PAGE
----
Hello classrooms: Detroit pupils and teachers will be face-to-face in September

July 27, 2021, 8:25 AM

This is reposted from a nonprofit education news site.

By Lori Higgins
Chalkbeat Detroit

Teachers in the Detroit school district will receive $2,000 in hazard pay for teaching in person during the upcoming school year. More money would be available for those who teach in person and online.

A new letter of agreement between the Detroit Public Schools Community District and the Detroit Federation of Teachers was announced Monday. It comes as the district also outlined safety protocols they say will ensure student and staff safety, including weekly mandatory COVID testing for unvaccinated staff and a required three feet of social distancing.

Students and employees who are not vaccinated or who provide no documentation that they are will be required to wear face masks.

Superintendent Nikolai Vitti: "We are all on the same page." (Photo: Detroit Justice Center)

The district and union had been working for months to iron out an agreement that will guide reopening decisions for the 2021-22 school year [starting Sept. 7]. Last year, as the city of Detroit was being hit hard with a disproportionately large number of positive cases and deaths, the district and union agreed to allow teachers to decide whether to teach in person or online.

Also last year, teachers who worked in school buildings received as much as $3,000 in hazard pay. The state also provided hazard pay of $500 to teachers and support staff across Michigan.

Superintendent Nikolai Vitti said during a school board committee meeting Monday that the agreement ensures that all Detroit teachers will return to school buildings in the fall. He has previously said a vast majority of teachers were expected back in school buildings.

He also has said recently that for the district to recover from the pandemic, students need to be learning inside school buildings. “It’s clear that … one of the most important things that we can do is open and bring students back to school in the fall,” he said.

“This agreement signals that we are all on the same page to restart our reform efforts that had great momentum before the pandemic,” Vitti said in a statement earlier in the day.

'What we love'

“Our teachers are excited to get back to teaching face to face,” said Terrence Martin, president of the teachers union. “We miss our students. This is what we love to do. We certainly want to make sure it’s done in a safe and healthy environment.”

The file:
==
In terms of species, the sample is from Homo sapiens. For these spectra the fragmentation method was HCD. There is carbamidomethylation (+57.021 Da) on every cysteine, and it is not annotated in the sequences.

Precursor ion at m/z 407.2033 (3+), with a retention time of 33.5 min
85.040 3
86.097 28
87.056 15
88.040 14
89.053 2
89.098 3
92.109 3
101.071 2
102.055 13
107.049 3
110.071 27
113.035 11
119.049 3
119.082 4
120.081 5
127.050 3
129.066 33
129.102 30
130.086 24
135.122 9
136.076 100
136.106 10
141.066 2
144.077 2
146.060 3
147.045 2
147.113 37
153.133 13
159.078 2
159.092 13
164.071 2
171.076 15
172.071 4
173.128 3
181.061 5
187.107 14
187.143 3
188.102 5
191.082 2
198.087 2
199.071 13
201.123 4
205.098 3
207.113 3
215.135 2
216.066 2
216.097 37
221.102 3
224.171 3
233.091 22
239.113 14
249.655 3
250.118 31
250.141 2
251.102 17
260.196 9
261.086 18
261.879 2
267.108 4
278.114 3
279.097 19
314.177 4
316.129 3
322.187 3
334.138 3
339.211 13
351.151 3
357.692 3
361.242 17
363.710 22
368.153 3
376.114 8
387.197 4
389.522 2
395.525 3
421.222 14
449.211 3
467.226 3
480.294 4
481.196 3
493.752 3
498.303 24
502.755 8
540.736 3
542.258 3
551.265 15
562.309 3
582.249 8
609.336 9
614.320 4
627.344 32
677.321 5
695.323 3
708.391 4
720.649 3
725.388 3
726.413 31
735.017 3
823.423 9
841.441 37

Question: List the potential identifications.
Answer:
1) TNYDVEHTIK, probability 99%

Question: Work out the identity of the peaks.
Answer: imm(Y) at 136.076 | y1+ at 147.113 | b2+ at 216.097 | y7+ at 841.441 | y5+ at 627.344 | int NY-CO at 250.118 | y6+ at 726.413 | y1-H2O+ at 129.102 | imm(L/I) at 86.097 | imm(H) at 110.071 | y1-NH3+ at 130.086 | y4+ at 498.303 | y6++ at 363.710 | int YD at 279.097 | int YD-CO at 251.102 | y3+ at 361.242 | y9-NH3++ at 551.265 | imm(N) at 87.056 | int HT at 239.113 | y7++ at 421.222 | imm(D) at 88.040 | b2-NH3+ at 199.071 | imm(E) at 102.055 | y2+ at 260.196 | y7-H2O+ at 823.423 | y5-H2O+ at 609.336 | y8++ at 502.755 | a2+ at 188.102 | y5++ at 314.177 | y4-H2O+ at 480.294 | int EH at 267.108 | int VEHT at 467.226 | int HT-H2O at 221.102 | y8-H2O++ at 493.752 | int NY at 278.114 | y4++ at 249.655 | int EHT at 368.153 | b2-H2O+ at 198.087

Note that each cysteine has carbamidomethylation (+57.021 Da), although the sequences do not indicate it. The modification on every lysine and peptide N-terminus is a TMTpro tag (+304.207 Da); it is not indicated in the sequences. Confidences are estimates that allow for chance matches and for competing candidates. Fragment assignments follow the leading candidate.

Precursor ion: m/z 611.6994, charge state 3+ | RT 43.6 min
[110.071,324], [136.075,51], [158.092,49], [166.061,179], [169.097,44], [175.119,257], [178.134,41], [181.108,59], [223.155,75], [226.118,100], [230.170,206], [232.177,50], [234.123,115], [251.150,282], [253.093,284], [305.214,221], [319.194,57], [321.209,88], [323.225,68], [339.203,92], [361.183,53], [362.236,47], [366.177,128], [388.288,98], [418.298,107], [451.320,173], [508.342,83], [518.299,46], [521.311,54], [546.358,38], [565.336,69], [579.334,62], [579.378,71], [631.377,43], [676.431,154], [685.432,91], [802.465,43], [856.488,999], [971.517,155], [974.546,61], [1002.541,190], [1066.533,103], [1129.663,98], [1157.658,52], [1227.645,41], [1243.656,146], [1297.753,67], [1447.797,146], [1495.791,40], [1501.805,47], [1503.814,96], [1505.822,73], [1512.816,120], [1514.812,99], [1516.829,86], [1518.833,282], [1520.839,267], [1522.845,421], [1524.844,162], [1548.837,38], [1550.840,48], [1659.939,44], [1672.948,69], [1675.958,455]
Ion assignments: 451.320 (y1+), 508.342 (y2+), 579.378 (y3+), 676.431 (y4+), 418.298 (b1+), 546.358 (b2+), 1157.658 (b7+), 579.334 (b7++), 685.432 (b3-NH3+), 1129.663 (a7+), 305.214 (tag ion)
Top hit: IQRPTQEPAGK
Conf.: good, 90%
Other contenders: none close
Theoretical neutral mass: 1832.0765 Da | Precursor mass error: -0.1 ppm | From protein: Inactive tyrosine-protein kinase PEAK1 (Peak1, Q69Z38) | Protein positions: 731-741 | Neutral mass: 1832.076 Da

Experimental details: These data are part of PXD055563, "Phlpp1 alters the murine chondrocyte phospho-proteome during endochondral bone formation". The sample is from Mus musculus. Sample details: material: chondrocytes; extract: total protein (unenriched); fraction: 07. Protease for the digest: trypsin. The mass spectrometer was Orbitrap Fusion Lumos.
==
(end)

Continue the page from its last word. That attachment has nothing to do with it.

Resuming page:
Terence Martin: "We miss our students. This is what we love to do." (Photo: Facebook)

Martin said a significant piece of the letter of agreement is a provision that calls for lowering class sizes by three to eight students across K-12 grades. How much class sizes will be reduced varies from grade to grade.

“The science has shown that the fewer folks in the classroom, the less likely the spread of Covid,” Martin said.

He said he is also pleased that the agreement continues many of the mitigation measures that were put in place last school year, as well as new protocols, such as air purifiers being available for teachers.

Contract talks under way

The district and union are still negotiating over a full contract. Martin said he expects the full contract to be done before the beginning of the school year.

One issue that still must be bargained is Vitti’s plan to require unvaccinated employees to submit to mandatory Covid testing each week, Martin said. “It would be a change in working conditions. We would demand to bargain over that,” he said.

A return to school buildings by all Detroit teachers is a huge shift from the last school year when thousands of students who wanted to learn inside school buildings couldn’t because there weren’t enough teachers willing to join them.

More than 70% of district teachers have been vaccinated, Vitti said at a recent meeting.

In addition to the $2,000 in hazard pay, teachers who work in person and online will receive an additional $2,000.

The district for months has been doing weekly Covid testing and would continue to do so during the upcoming school year. The district would also continue to offer personal protection equipment for staff.

Read more:  Chalkbeat Detroit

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